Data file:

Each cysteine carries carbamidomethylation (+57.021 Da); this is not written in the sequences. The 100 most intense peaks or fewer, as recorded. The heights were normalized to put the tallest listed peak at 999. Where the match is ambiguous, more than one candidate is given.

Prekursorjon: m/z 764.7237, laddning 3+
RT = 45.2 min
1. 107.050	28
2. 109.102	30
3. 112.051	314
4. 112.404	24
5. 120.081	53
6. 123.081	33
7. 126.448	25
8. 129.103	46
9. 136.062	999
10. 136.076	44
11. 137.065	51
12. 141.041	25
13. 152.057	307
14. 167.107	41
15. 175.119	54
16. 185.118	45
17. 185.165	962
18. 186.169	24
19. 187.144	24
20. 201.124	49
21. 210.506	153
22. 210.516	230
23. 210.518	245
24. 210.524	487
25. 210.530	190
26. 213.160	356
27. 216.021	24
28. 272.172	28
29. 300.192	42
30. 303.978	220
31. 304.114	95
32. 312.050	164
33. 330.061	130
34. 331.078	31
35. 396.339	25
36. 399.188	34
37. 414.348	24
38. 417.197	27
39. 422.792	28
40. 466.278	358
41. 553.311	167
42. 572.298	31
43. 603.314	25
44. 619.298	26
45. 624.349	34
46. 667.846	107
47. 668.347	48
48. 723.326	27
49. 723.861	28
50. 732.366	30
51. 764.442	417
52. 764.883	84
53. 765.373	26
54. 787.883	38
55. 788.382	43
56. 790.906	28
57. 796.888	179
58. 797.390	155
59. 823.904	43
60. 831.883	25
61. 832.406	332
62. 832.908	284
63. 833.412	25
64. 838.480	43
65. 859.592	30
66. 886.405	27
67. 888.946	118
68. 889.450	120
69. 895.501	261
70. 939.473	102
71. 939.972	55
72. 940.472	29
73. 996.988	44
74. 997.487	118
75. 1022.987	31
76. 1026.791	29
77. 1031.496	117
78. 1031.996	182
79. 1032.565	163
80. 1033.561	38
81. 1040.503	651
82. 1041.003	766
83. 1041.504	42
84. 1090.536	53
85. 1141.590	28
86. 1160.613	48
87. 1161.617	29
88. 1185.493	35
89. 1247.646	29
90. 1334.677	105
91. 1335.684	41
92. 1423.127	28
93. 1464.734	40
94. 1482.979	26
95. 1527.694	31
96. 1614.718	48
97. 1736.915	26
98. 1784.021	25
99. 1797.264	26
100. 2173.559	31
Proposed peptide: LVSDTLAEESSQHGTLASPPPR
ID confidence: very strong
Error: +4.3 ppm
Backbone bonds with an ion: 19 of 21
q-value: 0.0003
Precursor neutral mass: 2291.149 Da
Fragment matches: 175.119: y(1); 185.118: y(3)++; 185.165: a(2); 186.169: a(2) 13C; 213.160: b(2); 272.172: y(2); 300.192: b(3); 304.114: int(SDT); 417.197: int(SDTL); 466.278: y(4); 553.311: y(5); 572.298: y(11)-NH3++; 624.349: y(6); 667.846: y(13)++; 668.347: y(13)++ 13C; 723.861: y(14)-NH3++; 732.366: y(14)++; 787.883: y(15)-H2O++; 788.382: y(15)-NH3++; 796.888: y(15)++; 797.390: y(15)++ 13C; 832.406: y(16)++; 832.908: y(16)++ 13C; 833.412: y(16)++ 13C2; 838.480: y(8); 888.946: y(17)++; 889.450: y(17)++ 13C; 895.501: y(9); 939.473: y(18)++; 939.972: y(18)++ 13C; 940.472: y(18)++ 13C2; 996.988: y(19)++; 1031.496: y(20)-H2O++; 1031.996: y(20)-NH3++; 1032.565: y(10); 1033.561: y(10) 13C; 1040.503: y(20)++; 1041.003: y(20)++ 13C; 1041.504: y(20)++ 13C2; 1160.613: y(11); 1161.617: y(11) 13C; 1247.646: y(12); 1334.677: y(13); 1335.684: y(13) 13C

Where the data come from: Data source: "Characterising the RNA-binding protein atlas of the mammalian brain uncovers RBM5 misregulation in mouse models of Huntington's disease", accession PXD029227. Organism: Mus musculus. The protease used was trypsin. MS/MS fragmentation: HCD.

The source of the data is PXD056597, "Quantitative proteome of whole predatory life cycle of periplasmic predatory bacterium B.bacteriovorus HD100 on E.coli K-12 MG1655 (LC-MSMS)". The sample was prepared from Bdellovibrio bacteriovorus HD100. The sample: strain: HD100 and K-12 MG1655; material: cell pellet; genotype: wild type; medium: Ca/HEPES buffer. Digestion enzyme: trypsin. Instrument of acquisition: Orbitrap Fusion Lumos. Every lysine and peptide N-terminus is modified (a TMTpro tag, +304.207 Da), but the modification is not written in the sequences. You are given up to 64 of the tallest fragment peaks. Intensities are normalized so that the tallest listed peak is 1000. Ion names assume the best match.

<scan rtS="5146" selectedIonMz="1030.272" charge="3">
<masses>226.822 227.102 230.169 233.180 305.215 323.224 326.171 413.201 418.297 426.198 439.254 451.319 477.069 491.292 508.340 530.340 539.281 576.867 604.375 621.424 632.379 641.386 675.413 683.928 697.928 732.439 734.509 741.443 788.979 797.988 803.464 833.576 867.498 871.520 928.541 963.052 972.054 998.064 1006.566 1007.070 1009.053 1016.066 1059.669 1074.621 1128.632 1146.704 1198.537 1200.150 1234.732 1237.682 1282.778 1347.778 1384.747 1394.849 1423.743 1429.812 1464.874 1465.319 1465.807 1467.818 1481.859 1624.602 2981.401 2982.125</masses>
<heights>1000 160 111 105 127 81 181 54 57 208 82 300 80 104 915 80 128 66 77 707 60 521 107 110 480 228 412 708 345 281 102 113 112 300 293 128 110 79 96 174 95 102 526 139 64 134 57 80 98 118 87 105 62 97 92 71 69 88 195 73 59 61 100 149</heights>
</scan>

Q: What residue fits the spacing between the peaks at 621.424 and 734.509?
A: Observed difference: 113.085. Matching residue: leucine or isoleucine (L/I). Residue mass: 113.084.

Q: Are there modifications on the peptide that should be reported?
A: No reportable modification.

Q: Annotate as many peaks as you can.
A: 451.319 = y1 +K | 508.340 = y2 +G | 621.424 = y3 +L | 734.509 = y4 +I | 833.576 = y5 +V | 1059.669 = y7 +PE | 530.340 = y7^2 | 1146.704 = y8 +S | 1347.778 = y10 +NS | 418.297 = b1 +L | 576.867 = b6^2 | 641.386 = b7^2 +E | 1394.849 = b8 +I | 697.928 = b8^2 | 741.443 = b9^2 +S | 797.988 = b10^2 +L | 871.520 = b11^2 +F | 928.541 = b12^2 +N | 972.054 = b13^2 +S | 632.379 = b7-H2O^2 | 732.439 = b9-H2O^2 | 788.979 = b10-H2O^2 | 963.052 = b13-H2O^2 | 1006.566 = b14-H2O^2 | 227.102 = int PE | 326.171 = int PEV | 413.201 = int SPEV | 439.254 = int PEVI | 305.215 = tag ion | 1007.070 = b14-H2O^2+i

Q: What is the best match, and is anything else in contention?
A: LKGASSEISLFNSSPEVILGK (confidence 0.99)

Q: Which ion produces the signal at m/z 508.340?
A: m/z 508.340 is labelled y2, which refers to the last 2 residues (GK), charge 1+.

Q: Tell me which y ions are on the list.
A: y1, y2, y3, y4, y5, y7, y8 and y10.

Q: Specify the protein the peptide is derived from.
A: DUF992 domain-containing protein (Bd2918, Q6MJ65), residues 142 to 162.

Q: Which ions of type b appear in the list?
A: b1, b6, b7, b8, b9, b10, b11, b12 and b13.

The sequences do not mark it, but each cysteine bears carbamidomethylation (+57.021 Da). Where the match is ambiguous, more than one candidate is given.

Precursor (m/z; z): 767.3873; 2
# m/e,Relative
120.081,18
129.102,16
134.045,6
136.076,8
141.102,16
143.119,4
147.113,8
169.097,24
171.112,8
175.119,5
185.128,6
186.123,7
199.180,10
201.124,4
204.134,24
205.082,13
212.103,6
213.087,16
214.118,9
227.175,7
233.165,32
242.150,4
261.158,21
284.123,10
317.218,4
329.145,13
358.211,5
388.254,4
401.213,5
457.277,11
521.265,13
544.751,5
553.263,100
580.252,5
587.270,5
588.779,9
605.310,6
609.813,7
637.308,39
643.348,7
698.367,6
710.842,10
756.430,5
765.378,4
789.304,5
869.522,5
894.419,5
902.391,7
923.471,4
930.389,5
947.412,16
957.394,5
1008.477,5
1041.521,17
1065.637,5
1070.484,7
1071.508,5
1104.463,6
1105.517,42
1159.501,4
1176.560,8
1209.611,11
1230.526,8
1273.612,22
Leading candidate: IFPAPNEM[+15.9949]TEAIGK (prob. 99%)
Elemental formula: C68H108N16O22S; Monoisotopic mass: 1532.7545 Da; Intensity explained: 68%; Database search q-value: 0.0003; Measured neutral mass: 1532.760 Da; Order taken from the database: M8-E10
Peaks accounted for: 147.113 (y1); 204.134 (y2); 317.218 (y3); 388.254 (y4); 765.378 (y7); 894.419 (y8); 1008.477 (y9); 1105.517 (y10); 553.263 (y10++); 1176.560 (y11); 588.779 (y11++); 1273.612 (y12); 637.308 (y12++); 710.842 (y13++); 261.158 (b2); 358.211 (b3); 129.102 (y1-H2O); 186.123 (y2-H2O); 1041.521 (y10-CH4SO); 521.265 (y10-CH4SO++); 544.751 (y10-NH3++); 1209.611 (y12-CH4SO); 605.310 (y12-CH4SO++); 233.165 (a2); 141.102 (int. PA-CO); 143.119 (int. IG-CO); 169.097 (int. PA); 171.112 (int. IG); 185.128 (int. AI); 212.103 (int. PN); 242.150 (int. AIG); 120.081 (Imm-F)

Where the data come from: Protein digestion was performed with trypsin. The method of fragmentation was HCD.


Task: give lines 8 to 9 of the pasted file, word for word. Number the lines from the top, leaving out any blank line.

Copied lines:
5. 120.081	53
6. 123.081	33